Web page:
Once out from under the "filter" bridge, we pulled up next to some mangrove, and I put the mast back up. The wind was now building out of the northwest, which would mean for a great ride down Pine Island Sound. We had already decided to make it a short day, since we had not had any real sleep since about 5AM on Saturday. Our destination was Chino Island, on the southern end of Pine Island Sound. From what I had read, Chino Island was some developer's dream, there is a channel cut into it, but nothing more. If things were different, it may have been covered with exclusive houses, but instead, it is just sand and mangrove. We enjoyed a great run across Gasperilla Sound heading towards Cayo Costa.
As we neared Boca Grand Pass, I happened to look back at the rudder, and noticed that the pin holding my tiller extension to the rudder box was loose, the cotter pin had fallen out somehow. We were pretty close to shore, so we sailed towards the least developed looking area so that I could fix it. When the water was shallow enough, I hopped out and replaced the pin and cotter pin. My lesson learned is to replace all cotter pins with cotter rings... they should stay in better!
Once back underway, the wind continued to build; we were flying past Cayo Costa State Park, then Cabbage Key, home of the "cheeseburger in paradise." We resisted stopping to eat (they probably wouldn't have let us in the door) and kept flying down Pine Island Sound, averaging 5 to 6 kts.
We ended up sailing within sight of a yellow Hobie AI as the sun started to set. We found out later that this was AhMaChamee, here is a really bad picture:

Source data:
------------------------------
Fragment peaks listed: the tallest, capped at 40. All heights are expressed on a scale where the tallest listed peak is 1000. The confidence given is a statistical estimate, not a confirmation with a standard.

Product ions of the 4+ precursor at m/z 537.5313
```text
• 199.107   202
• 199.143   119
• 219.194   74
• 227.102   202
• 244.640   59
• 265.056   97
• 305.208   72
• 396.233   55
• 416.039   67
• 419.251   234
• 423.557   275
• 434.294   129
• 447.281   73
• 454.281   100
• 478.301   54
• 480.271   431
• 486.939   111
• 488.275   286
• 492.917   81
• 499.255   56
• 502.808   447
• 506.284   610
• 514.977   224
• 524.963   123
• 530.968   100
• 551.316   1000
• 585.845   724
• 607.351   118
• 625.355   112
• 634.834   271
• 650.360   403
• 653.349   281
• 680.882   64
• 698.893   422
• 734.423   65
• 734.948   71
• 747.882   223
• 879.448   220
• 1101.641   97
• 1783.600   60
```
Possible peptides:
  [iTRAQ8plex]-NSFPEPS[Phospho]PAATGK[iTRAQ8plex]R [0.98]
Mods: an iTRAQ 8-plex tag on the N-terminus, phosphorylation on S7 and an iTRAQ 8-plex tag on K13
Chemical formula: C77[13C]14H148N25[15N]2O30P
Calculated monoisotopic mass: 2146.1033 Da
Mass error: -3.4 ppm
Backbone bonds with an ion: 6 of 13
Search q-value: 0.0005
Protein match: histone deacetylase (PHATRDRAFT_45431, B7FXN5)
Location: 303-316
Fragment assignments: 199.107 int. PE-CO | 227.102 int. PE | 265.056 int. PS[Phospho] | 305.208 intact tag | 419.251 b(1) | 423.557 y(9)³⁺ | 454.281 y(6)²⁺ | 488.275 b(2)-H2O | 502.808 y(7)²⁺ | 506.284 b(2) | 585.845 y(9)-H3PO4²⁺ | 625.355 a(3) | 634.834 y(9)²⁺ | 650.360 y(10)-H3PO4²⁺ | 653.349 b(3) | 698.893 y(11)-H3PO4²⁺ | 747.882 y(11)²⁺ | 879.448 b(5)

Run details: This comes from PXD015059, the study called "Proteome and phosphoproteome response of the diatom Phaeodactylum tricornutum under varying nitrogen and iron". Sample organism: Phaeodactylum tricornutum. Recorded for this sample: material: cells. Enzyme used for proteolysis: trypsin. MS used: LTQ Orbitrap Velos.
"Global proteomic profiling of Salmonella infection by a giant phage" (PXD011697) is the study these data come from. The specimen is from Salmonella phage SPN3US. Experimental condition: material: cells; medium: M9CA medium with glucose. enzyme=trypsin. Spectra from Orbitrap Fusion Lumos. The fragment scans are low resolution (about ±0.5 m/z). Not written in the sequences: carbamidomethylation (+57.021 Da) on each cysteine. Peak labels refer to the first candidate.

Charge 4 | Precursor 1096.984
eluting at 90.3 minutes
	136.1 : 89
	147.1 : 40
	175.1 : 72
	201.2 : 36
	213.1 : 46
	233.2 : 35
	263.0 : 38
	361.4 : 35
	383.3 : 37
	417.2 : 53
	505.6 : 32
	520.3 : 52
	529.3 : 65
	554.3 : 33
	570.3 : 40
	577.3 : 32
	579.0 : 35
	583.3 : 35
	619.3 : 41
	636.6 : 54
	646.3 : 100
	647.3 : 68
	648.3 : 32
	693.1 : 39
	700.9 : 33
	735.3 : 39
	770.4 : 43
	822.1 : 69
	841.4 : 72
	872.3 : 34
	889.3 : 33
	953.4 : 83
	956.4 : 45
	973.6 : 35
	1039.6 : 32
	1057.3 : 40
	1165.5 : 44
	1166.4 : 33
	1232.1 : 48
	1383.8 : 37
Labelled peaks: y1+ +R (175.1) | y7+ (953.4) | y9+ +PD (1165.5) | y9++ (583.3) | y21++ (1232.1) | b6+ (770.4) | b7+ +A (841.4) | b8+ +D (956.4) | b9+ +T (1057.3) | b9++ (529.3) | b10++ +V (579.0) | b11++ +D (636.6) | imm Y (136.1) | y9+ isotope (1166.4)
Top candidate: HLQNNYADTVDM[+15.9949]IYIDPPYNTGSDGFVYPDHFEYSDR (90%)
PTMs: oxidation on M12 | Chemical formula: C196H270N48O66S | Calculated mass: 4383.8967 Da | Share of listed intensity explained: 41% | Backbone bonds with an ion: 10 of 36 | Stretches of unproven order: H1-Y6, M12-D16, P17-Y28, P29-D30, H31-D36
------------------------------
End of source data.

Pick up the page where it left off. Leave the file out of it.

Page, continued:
The wind continued to build, and I kept furling the sail to keep from burying the amas, this is what I ended up with:
Even with this tiny bit of sail, we were averaging about 4 kts, which was a little more comfortable in the dark and waves. During all this time, I was struggling to stay awake. I would close my eyes, count to 10, then check the GPS and compass to confirm I was on course. I had plotted a straight line course to Chino Island, and I knew there was some shallow areas, but they were not charted well. Well, I found one... I was drifting off, when BANG! My rudder popped up (thanks to the autorelease clamcleat!) Now I was awake! I hopped out and started dragging the boat over the mud, the water was only a few inches deep. As I dragged, it seemed that it was getting shallower, so I looked around and saw dry ground behind me. I wandered around a bit, found the deeper water and dragged the boat over to it. I hopped back in, and we finished the trip to Chino Island without incident. Once close enough, I furled the sail away, Emily lit up the shore with our Ultrafire flashlight (900lm of awesome brightness) and found a semi-sandy looking beach. We pulled the boat up, tied it up, and started pulling out gear. I wandered around a bit, and found a beautiful flat sandy spot in from shore a bit, which kept us out of the wind. Emily set up the tent while I got "dinner" started. We were both dead tired, and once we ate and got things cleaned up, we hit the tent for some much needed rest.